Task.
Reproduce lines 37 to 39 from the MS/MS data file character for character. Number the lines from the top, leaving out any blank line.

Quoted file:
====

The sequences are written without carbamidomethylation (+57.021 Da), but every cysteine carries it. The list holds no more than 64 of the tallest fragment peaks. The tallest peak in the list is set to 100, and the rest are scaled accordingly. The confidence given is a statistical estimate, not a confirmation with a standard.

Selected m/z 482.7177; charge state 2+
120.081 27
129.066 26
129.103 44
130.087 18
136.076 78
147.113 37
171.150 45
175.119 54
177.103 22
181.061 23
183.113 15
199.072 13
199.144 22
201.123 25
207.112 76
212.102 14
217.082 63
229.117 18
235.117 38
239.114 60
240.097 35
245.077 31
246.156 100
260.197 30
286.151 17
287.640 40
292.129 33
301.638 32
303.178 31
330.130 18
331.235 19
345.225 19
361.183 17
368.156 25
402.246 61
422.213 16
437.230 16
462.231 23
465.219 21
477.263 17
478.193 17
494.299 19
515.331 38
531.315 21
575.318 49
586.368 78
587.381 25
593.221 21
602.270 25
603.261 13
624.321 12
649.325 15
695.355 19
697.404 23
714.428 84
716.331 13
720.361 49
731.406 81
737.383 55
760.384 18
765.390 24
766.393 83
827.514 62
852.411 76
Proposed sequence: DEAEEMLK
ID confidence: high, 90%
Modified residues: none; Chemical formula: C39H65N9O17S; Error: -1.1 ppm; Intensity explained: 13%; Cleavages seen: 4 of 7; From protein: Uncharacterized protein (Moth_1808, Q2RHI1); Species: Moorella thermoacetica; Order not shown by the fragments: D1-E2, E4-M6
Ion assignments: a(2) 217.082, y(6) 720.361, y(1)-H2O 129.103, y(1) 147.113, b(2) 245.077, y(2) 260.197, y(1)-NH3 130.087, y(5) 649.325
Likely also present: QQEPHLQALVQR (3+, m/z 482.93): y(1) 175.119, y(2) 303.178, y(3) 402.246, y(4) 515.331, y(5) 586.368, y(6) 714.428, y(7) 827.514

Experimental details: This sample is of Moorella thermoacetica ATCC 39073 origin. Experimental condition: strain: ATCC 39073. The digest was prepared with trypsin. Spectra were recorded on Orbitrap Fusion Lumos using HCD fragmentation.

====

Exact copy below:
402.246 61
422.213 16
437.230 16